Cathy Schoen, Susan L. Hayes, David Radley, Sara R. Collins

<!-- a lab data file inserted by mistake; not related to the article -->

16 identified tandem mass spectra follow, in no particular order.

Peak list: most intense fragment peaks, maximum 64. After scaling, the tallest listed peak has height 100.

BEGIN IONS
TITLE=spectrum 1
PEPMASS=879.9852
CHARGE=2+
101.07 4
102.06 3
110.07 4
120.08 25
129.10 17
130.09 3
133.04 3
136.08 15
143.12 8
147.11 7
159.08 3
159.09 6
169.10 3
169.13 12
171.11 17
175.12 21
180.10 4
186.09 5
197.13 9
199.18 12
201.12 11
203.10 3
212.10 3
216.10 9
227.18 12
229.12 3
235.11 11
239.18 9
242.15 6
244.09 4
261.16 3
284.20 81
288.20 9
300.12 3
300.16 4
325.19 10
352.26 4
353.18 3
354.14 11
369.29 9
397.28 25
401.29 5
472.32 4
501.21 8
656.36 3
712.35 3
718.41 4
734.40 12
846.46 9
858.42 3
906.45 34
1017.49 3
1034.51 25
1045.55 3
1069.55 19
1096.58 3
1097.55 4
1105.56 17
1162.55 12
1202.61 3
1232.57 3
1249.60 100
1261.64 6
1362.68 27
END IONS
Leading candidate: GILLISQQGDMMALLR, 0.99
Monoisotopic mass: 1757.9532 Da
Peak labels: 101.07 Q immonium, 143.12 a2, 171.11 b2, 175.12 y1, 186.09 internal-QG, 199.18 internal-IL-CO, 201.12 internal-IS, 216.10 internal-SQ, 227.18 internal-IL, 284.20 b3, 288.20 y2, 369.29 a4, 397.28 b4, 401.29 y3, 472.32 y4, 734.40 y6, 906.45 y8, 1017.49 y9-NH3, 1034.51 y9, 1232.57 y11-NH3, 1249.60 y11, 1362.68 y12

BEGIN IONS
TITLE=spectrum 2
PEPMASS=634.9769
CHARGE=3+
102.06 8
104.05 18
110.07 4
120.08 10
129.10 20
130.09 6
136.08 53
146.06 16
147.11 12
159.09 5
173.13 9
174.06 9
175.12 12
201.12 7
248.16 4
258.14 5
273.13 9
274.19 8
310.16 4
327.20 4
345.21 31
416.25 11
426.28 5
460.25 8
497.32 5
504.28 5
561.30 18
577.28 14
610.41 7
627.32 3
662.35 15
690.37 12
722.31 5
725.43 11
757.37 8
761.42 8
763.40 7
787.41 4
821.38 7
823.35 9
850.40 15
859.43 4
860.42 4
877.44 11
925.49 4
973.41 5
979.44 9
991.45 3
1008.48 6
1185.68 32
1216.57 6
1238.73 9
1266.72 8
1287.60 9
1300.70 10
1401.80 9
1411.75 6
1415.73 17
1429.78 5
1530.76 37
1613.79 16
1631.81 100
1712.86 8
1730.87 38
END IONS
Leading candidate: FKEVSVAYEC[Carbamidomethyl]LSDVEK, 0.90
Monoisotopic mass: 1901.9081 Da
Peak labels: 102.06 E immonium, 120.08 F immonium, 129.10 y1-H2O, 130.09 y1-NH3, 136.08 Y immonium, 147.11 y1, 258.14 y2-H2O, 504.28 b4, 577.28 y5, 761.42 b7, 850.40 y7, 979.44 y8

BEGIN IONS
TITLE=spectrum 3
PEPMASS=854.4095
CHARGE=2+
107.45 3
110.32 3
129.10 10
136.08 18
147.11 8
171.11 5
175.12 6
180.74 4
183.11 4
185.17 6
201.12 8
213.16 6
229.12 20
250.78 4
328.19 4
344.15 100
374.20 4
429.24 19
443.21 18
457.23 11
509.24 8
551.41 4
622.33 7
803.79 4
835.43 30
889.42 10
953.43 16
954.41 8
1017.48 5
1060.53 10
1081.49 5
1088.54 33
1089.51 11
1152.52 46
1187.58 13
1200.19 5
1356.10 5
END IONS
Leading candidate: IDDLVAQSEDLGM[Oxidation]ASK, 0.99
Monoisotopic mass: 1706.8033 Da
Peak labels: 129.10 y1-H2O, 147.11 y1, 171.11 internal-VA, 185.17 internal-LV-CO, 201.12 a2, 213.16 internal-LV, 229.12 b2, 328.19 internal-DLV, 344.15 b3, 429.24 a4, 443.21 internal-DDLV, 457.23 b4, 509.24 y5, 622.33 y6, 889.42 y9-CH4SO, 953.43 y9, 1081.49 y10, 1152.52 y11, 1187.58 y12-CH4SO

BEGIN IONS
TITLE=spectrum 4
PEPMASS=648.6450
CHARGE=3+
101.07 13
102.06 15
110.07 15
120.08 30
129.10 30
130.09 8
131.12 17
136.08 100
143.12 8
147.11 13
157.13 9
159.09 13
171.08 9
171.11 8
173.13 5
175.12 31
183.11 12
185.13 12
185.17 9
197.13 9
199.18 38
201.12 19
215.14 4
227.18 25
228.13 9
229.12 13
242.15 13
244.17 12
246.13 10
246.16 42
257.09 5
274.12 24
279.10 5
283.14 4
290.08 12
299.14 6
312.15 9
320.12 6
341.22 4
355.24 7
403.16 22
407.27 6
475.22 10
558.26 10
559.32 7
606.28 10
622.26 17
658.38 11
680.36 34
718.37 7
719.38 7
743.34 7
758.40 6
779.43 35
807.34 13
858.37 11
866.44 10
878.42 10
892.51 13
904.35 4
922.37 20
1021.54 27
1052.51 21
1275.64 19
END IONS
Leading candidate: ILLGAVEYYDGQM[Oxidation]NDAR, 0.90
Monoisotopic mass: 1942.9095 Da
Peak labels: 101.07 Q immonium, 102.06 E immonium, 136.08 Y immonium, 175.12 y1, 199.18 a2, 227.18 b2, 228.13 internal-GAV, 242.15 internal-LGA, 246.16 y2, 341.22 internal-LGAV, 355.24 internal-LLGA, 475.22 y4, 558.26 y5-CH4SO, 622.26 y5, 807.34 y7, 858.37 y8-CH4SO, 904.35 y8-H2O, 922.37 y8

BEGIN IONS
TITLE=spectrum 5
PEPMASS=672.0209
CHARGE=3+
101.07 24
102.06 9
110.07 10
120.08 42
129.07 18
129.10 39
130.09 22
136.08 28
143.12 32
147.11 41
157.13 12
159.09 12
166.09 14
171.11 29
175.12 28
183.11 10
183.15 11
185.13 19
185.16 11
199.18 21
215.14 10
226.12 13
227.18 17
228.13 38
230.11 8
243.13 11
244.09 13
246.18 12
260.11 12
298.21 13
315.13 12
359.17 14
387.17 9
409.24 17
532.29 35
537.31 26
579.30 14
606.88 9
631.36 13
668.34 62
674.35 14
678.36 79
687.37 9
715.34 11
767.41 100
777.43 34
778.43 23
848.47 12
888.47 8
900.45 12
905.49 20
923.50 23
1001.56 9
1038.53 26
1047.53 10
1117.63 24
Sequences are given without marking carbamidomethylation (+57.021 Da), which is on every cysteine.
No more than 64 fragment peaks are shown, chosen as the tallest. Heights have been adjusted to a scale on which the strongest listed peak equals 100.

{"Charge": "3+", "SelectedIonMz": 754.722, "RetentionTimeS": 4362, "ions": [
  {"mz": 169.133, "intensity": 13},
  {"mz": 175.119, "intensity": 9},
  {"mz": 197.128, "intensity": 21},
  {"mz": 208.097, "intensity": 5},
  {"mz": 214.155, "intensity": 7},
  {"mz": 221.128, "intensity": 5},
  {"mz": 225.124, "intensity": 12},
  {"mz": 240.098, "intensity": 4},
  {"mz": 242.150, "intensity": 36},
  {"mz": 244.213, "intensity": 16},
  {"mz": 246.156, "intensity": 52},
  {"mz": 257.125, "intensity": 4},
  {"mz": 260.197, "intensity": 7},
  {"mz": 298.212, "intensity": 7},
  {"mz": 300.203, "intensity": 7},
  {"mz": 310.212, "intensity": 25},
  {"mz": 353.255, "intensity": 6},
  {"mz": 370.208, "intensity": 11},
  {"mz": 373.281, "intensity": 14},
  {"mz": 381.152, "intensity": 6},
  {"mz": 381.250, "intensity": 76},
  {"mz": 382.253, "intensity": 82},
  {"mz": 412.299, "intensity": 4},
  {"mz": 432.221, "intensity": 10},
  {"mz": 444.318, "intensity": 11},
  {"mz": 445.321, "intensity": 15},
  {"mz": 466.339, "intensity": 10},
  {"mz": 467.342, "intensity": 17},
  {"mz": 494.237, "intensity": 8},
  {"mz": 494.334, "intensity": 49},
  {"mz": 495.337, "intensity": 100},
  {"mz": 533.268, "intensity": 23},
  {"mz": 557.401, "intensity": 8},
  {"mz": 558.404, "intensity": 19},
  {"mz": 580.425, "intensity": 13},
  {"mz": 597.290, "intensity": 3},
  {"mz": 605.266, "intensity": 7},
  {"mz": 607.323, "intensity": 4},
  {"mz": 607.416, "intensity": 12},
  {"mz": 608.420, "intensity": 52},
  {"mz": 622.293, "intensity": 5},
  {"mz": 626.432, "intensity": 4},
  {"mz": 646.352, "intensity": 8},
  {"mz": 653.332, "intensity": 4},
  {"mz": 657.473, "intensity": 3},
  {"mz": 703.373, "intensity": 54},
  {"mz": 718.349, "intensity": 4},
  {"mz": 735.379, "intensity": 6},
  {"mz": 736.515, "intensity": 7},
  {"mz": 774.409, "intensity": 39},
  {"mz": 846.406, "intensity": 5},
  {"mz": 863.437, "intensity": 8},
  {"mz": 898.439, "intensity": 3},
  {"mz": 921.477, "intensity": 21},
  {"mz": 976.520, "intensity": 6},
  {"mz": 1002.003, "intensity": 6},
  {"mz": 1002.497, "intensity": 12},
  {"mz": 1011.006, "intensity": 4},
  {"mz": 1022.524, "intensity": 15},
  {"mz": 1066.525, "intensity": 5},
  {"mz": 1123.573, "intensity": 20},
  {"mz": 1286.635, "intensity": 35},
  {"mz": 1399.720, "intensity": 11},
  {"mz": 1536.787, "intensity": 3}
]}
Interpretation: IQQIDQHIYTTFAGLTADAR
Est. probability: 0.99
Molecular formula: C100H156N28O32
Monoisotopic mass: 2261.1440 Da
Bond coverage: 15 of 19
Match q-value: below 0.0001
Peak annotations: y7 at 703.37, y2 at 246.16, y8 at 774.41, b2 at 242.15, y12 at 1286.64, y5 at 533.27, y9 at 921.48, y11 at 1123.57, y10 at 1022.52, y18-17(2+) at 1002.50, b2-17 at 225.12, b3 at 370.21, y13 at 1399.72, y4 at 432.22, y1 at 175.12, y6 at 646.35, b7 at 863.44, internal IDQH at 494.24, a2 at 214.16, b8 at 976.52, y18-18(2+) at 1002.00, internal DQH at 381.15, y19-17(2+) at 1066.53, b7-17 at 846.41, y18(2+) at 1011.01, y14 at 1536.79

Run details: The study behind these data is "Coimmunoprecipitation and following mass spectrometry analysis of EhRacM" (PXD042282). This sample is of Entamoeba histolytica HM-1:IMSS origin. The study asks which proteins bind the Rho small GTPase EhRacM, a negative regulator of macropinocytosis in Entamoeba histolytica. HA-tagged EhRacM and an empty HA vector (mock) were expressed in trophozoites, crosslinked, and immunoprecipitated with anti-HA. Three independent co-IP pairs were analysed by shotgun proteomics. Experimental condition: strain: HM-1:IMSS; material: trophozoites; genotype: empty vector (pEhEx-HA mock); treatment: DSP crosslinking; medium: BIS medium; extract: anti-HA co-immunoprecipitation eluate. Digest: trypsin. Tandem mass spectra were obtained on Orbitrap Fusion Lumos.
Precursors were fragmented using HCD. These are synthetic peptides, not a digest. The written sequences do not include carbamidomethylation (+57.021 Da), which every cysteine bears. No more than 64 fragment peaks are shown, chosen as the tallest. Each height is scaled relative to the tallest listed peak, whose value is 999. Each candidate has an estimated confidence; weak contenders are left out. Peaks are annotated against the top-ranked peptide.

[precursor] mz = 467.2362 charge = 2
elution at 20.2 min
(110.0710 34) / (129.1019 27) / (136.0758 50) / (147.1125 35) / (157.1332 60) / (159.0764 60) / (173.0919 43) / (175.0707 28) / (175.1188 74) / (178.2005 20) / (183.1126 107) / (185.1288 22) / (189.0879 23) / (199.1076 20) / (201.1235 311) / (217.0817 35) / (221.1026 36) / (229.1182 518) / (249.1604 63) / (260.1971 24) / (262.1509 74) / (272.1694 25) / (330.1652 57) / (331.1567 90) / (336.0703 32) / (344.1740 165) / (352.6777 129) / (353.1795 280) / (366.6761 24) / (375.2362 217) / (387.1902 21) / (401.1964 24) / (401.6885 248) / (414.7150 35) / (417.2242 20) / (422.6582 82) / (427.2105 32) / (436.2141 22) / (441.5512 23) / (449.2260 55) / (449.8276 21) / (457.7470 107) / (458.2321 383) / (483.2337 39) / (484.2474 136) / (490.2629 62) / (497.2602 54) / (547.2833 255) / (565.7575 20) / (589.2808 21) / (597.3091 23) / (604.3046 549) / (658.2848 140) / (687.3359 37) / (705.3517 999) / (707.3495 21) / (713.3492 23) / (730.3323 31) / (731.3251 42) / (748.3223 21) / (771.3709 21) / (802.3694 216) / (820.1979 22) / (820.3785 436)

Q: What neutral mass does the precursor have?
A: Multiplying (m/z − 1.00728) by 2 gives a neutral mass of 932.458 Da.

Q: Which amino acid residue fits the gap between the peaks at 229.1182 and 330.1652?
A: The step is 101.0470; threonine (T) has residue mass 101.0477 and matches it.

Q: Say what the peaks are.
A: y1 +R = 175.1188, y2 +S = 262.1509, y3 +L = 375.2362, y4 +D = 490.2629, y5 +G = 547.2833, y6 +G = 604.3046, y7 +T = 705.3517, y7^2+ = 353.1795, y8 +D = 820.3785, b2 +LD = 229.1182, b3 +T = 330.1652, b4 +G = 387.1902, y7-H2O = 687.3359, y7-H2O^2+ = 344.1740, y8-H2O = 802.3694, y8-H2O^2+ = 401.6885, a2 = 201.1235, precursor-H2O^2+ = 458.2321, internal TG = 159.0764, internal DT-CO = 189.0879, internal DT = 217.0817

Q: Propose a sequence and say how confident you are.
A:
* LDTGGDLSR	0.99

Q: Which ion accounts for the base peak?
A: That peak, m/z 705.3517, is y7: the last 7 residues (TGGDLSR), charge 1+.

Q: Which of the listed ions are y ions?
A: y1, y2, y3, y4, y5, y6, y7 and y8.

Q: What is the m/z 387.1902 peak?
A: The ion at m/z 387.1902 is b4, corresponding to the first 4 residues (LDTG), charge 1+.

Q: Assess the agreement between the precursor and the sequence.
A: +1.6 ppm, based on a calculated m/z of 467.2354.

One goal of health insurance is ensuring people have timely access to primary and preventive care. This issue brief finds wide differences in primary and preventive care access among adults under age 65—across states and within states by income—before the Affordable Care Act’s major insurance expansions took effect. When comparing experiences of adults with insurance, the analysis finds that state and income differences narrow markedly. When insured, middle- and lower-income adults across states are far more likely to have a regular source of care, receive preventive care, and be able to afford care when needed. The findings highlight the potential of expanding health insurance to reduce the steep geographic and income divide in primary and preventive care that existed across the country before 2014. Success will depend on the participation of all states. This brief offers baseline data for states and the nation to track and assess change.